Univ.Prof. Peter Ertl, PhD

Univ.Prof. Peter Ertl, PhD

Institute of Applied Synthetic Chemistry
Institute of Chemical Technologies and Analytics
Faculty of Technical Chemistry

Vienna University of Technology
Getreidemarkt 9/163
1060 Vienna

Contact information

Tel. +43 1 58801 163605


Peter Ertl holds an engineering degree in Biotechnology (BOKU, Austria), a PhD in Chemistry (Univ. Waterloo, Canada) and received his postdoctoral training as a biophysicist at University of California at Berkeley (United States).

Additionally, in 2003 Dr. Ertl co-founded a biotech start-up company where he served a number of years as Director of Product Development in Kitchener-Waterloo (Canada) developing benchtop-sized cell analyzers.

In 2005 Dr. Ertl moved to Austria where he worked as Senior Scientist in the BioSensor Technology unit at the AIT Austrian Institute of Technology.
In 2016 he was appointed Professor for Lab-on-a-Chip Systems for Bioscience Technologies at the Faculty of Technical Chemistry of the Vienna University of Technology.

Dr. Ertl was also granted a Fulbright Visiting Scholarship at UC Berkeley in 2011/2012 and conducted visiting scientist positions at Nanyang Technological University, Singapore in 2013 and at the Medical Center of the University of California at San Francisco in 2014.

As Professor for Lab-on-a-Chip Systems in Bioscience Technologies at the Vienna University of Technology, his research focuses on the development of organ-on-a-chip and chip-in-organ systems for biomedical research.

In 2017 Dr. Ertl co-founded SAICO Biosystems KG (www.saico.at) a Vienna-based company that focuses on rapid prototyping of lab-on-a-chip systems for biomedical applications. Additionally Dr. Ertl is the spokesperson of the Austrian Microfluidics Initiative (www.bionanonet.at/austrian-microfluidics-initiative) which promotes all aspects of microfluidic project research and development.

Research Topics

My current research endeavors aim at the integration of optical and electrical microsensors, actuators and miniaturized fluid handling systems such as µvalves and pumps into microfluidic devices to develop automated lab-on-a-chip systems for applications in biotechnology and medicine. The main focus of my research is the development of:

advanced organ-on-a-chip technologies

self-powered sensing applications

next-generation microfluidic devices for cell analysis

implantable biosensors and smart implants

A variety of technologies are employed to achieve those goals including rapid prototyping, such as hot embossing and replica molding; micromachining including photolithography; material science aspects, including biocompatibilities, (bio)interfaces and (bio)functionalization methods; microfluidics including integrated pneumatic valves, micropumps, microdegassers and CFD simulations; as well as various biosensor technologies to monitor dynamic cell responses and activities.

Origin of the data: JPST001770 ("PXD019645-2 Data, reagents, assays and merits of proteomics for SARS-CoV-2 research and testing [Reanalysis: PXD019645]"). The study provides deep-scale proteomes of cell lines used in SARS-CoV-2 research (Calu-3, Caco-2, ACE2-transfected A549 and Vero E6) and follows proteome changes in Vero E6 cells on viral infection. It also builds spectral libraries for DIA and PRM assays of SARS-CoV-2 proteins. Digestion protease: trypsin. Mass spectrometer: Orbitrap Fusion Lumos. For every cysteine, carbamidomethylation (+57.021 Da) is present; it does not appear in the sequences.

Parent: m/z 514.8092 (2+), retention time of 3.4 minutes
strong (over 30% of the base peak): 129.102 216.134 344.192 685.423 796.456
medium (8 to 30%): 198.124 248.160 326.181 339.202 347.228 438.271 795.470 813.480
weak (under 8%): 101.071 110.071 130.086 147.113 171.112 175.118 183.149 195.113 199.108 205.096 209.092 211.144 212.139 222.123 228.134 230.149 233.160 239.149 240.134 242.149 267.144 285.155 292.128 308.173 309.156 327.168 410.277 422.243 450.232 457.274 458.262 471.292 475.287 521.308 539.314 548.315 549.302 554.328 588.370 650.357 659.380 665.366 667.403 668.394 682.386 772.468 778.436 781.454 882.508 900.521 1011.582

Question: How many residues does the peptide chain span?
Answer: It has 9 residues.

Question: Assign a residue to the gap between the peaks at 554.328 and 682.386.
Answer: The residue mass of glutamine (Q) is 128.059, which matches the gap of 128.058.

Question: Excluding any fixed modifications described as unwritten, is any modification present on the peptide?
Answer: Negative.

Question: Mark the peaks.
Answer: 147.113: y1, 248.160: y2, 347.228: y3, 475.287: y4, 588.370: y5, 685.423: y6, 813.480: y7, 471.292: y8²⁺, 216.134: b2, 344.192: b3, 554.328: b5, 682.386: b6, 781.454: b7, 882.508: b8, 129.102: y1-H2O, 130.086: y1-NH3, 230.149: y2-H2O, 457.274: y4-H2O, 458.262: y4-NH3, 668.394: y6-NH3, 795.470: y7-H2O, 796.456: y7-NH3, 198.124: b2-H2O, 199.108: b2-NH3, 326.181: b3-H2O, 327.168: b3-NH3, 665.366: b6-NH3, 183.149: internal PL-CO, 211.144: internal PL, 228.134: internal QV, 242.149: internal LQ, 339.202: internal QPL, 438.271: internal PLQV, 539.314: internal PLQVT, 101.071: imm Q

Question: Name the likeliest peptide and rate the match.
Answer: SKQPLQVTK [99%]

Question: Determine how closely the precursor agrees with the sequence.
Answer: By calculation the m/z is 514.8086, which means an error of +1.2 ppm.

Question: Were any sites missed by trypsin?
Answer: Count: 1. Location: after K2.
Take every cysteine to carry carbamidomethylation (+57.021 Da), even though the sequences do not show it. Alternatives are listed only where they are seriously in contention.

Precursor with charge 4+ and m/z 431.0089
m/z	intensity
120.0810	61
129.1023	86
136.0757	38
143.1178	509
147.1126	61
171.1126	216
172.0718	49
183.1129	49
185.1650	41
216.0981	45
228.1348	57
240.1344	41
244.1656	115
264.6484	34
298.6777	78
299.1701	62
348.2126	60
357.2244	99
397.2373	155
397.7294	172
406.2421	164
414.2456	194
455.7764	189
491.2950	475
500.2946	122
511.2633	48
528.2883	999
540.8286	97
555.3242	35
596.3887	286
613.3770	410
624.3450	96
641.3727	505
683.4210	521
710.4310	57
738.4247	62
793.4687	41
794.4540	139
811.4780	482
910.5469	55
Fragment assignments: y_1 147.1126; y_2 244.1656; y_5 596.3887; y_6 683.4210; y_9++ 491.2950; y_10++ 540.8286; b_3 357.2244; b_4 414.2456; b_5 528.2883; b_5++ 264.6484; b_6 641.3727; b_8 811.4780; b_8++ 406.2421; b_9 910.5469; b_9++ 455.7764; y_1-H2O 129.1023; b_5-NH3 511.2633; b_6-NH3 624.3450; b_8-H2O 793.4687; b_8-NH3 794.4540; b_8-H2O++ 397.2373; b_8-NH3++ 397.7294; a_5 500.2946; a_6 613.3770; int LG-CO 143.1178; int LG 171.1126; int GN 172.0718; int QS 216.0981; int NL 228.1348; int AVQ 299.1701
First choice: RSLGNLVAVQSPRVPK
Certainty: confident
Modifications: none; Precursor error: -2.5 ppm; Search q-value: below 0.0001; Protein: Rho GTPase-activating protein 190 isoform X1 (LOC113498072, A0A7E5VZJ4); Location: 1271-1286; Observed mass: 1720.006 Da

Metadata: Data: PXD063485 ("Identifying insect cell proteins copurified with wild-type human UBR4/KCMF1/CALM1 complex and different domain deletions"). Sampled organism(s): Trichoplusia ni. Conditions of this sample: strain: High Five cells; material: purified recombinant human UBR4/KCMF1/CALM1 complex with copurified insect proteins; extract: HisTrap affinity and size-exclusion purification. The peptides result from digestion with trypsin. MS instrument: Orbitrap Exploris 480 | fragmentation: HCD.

Systems periphery and microfluidic instrumentation

Microfluidic applications require in addition to the biochip itself the necessary machinery to operate it including pumps, valves, and heaters and read out units as well as software for data evaluation, manipulation and storage. To date, most biochips are still operated manually requiring a specialized bioengineering expertise to efficiently perform sample loading, flow rate control and sample analysis. Since it is unreasonable for untrained microfluidics users to manually operate microfluidic biochips, further automation, miniaturization and integration is key for future translation of microdevices.

An important feature of our cell chip systems is the integration of micropumps and microvalves to manipulate and transport solutions at the microliter to nanoliter scale through the microchannels without the need for external syringe pumps and valves.

Schematic representation of system’s periphery to operate a lab-on-a-chip
Schematic representation of system’s periphery to operate a lab-on-a-chip

Our latest benchtop sized cellchip system consists of (1) a ‘time-lapse’ microscope, which automatically controls the measuring points in the chip and supplies transmitted light and / or fluorescence-based images; (2) a pumping system that supplies the growing cell cultures with nutrients and the intended concentrations of drugs; (3) a system capable of automatically controlling the on-chip pneumatic valves, and (4) a heated transparent sample carrier for cell culture.

My research group has been developing miniaturized analysis systems for a number of years, including lab-on-a-chip systems containing integrated electro- analytical (AMP, ECIS), magnetic (GMR) and optical (OPD) detection methods to continuously monitor blood glucose concentrations, viral contaminations, stem cell fitness, cancer interactions with tissue and immune cells, as well as nanoparticle uptake rates by various tissue types. Another focus of my research group for some years has been the combination of liquid handling systems, electronic components and sensory systems to develop next generation diagnostic devices for biomedical applications. Our latest cell chip system, for instance, consists of computer controlled and pneumatically-activated pumps and valves, degassers and a biochip containing embedded sensor arrays as well as electronic read out. This diagnostic platform can perform a variety of tasks including sample loading, rinsing and washing steps, reagent addition at specific concentrations and gradients, as well as multilevel cell analysis.